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Bush budget calls for deep cuts...except for the Pentagon
Let them eat guns

February 17, 2006 | Page 3

GEORGE W. BUSH unveiled his 2007 budget last week with talk about a "brighter economic future for all Americans" and winning the "war on terror."

But it didn't take much examination to see that the administration's proposal will make draconian spending cuts in programs that workers and the poor rely on--while pumping up the defense budget and handing the super-rich a massive tax cut.

"Bush's budget wants us to declare that we should keep channeling ever more of the nation's wealth to those who are already the most wealthy, and to fund it by taking money from education, the poor, the disabled and from the impoverished elderly," Robert Freeman wrote on the Common Dreams Web site. "That is the naked meaning of his never-ending tax cuts for the wealthy and his program cuts for the weak."

All in all, some 141 domestic spending programs face sharp reductions or outright elimination. Among the programs that Bush's budget would terminate altogether are:

-- A program that provides food packages to more than 420,000 low-income elderly people;

-- A preventive health care program to provide services to populations without access to health care,

-- A program run largely through historically Black universities to help minority students finish high school and go to college.

The administration budget proposal would cut $304 million from the Environmental Protection Agency and $2.1 billion from education spending.

During the next five years, $10.1 billion in spending on veterans' services would be eliminated--even as the number of veterans returning from U.S. wars with a host of physical and psychological ailments surges.

But while Bush wants to cut spending on the soldiers who fight his wars, he's ready to dramatically increase spending on their weapons. Military spending is slated for a 6.9 percent increase--a total of $28.4 billion--for a total of $439.3 billion.

The increase for the Pentagon dwarfs the $14.5 billion that would be eliminated from the 141 social programs on the chopping block.

And this doesn't include the costs of fighting wars in Iraq and Afghanistan. Bush said that he'll ask Congress for $120 billion for this--compared to $18 billion for hurricane relief.

At the same time, Bush wants to make his tax cuts for the rich a permanent part of the tax code--at a cost of $1.7 trillion over 10 years.

When these tax cuts come fully into effect, the average tax cut for people in the middle of the income scale would be $650. Taxpayers whose income is more than $1 million a year would get a $136,000 tax benefit, according to the Tax Policy Center, a joint venture of the Urban Institute and Brookings Institution.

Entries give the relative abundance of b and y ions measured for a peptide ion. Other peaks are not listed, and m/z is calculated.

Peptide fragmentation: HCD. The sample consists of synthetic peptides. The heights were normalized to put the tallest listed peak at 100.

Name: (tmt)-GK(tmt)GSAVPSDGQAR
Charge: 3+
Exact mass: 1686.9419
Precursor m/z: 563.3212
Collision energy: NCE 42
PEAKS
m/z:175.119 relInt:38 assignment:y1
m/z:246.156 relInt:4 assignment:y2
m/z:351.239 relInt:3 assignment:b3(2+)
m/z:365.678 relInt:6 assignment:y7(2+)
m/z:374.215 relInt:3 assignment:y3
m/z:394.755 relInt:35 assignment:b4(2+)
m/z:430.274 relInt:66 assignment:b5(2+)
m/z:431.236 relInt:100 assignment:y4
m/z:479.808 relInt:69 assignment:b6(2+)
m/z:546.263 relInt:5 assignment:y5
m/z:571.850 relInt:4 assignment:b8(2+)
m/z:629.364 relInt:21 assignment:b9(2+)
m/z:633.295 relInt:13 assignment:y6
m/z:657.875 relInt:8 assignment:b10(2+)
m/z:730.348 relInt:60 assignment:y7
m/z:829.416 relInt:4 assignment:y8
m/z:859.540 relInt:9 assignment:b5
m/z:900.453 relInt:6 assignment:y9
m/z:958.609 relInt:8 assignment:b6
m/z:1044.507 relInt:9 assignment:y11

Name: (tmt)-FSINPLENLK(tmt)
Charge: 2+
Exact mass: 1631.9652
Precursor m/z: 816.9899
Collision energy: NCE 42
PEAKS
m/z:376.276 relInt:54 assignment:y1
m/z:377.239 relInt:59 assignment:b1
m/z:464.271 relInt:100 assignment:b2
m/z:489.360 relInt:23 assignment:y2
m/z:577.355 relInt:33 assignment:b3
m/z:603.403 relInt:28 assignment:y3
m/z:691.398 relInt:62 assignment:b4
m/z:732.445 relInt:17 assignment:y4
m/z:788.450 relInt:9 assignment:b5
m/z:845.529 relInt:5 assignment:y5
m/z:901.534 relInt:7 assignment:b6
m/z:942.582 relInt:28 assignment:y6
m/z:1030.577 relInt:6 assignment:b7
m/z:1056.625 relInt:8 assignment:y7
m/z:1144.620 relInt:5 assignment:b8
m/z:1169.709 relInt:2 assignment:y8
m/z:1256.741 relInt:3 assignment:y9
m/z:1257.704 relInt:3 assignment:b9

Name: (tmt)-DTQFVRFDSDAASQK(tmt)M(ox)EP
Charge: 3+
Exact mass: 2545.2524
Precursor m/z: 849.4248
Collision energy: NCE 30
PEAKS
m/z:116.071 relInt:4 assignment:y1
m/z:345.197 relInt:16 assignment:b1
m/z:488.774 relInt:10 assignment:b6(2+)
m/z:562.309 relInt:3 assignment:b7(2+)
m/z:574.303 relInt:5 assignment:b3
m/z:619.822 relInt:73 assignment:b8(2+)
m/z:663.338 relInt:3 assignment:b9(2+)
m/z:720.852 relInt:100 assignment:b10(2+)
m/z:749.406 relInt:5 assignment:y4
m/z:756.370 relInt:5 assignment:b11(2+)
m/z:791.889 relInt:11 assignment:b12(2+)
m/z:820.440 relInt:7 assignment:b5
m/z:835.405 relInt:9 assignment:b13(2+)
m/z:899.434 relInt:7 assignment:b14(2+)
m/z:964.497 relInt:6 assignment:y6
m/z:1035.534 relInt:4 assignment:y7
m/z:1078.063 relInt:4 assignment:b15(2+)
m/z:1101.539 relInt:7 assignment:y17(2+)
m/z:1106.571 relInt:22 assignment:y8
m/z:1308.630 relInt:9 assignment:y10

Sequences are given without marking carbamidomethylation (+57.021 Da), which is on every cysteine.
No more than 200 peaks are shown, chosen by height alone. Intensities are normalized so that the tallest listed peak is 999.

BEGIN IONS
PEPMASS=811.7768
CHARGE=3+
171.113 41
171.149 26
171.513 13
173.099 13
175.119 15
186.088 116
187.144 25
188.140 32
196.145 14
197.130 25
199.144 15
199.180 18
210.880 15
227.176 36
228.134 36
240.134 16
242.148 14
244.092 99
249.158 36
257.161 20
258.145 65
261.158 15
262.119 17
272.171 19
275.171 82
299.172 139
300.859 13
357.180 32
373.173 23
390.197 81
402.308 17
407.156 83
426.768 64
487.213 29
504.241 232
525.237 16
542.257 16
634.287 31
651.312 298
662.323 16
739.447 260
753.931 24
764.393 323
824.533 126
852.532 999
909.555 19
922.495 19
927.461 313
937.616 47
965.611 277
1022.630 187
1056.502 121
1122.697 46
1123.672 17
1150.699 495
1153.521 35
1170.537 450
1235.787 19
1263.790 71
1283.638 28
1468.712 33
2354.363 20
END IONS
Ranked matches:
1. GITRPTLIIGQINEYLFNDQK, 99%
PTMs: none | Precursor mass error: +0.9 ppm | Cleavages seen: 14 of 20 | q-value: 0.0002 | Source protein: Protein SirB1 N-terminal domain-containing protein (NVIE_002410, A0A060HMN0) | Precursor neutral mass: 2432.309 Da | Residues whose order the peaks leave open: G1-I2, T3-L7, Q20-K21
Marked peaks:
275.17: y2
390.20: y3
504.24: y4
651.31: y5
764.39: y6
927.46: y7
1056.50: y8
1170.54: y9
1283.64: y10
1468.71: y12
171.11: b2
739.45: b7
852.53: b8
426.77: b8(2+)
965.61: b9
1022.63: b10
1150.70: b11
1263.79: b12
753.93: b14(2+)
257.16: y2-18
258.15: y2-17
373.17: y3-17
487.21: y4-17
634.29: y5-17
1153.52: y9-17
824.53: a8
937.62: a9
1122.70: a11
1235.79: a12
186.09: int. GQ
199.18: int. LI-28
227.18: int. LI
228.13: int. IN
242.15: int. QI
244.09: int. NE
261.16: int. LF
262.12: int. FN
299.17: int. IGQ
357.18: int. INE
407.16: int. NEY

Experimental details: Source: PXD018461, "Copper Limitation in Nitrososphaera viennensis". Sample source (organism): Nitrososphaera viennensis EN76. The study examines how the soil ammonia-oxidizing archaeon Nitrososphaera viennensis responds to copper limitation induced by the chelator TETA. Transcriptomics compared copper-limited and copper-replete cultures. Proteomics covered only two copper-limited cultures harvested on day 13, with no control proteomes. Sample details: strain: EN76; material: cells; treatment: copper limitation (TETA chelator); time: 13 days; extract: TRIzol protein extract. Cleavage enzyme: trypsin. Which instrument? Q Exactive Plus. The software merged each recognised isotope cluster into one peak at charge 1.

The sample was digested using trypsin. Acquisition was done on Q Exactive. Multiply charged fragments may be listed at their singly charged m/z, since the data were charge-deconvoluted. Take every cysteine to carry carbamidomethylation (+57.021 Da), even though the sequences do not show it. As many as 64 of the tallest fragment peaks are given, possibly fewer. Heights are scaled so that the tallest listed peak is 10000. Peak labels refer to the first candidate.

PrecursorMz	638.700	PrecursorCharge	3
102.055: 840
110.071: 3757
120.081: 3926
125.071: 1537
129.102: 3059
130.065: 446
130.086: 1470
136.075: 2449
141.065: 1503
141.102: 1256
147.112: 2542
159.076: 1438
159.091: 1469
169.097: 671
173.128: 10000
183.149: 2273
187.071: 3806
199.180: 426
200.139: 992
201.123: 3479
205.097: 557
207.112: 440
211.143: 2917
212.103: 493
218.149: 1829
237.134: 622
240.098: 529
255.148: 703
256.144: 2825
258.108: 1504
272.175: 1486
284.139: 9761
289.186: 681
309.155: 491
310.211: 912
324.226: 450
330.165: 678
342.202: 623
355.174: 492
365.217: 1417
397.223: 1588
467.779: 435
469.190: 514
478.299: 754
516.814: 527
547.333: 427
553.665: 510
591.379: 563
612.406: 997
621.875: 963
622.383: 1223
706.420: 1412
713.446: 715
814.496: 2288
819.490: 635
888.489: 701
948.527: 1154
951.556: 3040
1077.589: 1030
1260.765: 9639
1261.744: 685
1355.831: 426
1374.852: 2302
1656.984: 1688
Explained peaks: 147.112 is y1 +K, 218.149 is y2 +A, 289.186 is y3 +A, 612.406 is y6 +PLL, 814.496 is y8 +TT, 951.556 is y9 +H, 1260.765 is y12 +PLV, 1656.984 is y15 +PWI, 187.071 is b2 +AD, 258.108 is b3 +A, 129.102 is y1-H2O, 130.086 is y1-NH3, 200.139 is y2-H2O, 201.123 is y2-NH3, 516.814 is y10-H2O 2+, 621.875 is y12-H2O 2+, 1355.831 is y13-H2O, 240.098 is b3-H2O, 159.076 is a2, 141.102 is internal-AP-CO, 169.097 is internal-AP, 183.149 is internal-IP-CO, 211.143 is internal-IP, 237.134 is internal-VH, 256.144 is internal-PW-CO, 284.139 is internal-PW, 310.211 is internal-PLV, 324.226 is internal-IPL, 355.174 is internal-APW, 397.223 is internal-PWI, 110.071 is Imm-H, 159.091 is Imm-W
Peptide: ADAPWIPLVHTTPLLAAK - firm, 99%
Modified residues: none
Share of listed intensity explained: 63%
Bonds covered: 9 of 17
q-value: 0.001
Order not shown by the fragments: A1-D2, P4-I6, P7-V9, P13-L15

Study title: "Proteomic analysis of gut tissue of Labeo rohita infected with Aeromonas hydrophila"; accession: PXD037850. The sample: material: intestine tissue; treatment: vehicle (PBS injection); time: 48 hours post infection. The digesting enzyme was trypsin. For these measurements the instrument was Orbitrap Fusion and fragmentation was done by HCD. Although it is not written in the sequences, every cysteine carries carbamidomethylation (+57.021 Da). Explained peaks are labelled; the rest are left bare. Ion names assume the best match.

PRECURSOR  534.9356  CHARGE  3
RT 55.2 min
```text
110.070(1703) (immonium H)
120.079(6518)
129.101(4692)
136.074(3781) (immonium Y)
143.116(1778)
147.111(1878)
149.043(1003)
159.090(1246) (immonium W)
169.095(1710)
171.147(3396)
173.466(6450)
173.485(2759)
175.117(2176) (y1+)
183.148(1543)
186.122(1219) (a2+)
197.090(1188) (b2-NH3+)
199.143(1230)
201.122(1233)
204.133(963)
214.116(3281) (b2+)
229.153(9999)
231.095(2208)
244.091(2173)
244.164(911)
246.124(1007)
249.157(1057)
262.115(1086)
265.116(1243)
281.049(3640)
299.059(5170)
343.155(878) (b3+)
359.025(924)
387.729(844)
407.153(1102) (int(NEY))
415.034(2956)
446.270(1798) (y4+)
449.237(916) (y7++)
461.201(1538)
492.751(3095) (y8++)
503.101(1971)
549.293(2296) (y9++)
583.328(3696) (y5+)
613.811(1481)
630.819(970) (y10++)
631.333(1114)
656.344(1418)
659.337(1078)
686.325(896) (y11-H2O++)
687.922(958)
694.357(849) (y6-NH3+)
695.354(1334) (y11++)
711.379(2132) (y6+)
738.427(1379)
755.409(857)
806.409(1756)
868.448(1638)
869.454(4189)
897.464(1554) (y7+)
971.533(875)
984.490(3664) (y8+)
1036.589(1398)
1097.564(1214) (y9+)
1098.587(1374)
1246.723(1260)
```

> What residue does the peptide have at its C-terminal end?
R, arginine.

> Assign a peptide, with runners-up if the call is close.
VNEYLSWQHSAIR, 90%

During the next 10 years, the richest 1 percent of the U.S. population will get a total tax break of $1 trillion--nearly 60 percent of the total tax cut.

Just a fraction of this giveaway to the super-rich could pay for the deep cuts that Bush has planned for entitlement programs. The Medicare health program for the elderly and disabled faces cuts of $35.9 billion over five years. The Medicaid program for the poor would lose $17.2 billion.

And while big corporations like United are abandoning their pension obligations by dumping them into the federally guaranteed Pension Benefit Guaranty Corp. (PBGC), Bush wants to cut $16.7 billion from the PBGC budget--exposing millions of workers to even steeper losses in their retirement benefits.

Bush's "let them eat guns" budget ran into problems even among Republicans. Sen. Arlen Specter (R-Pa.) called the proposed cuts to health care and education "scandalous," and Sen. Olympia Snowe (R-Maine) said she was "disappointed and even surprised" by cuts to Medicare, Medicaid and veterans' benefits.

Divisions within the Republicans are growing--between those like Snowe who worry about selling a budget that so nakedly punishes the poor while rewarding the rich, and conservatives who are furious that the administration is responsible for a new record budget deficit of $423 billion this year. "I hope we don't have to get back in the minority to discover our roots," said Rep. Jeff Flake (R-Ariz.).

And the response of the "opposition" Democrats? Party leaders seemed content to echo the rhetoric of the GOP conservatives, complaining that the Bush proposal "lacks fiscal responsibility." "This budget is utterly detached from any financial reality," lectured Sen. Kent Conrad (D-N.D.), the ranking Democrat on the Senate Budget Committee.

But in early February--just days after passing $40 billion in emergency budget cuts that targeted Medicaid, Medicare, welfare, child support and student loans--Senate Democrats joined Republicans to pass $70 billion in tax cuts for corporations.

Actually, the Democrats are "detached from the financial reality" faced by workers, students, the poor and the elderly in the U.S. today.

Bush's popularity ratings are dragging along at all-time lows for his presidency. The Democrats should be on the offensive, and the White House should be in retreat mode.

But the Bush administration has always responded to any crisis by forging ahead and trying to steamroller any opposition. We can't expect any part of the Washington political establishment to stand up to Bush's scorched-earth policies.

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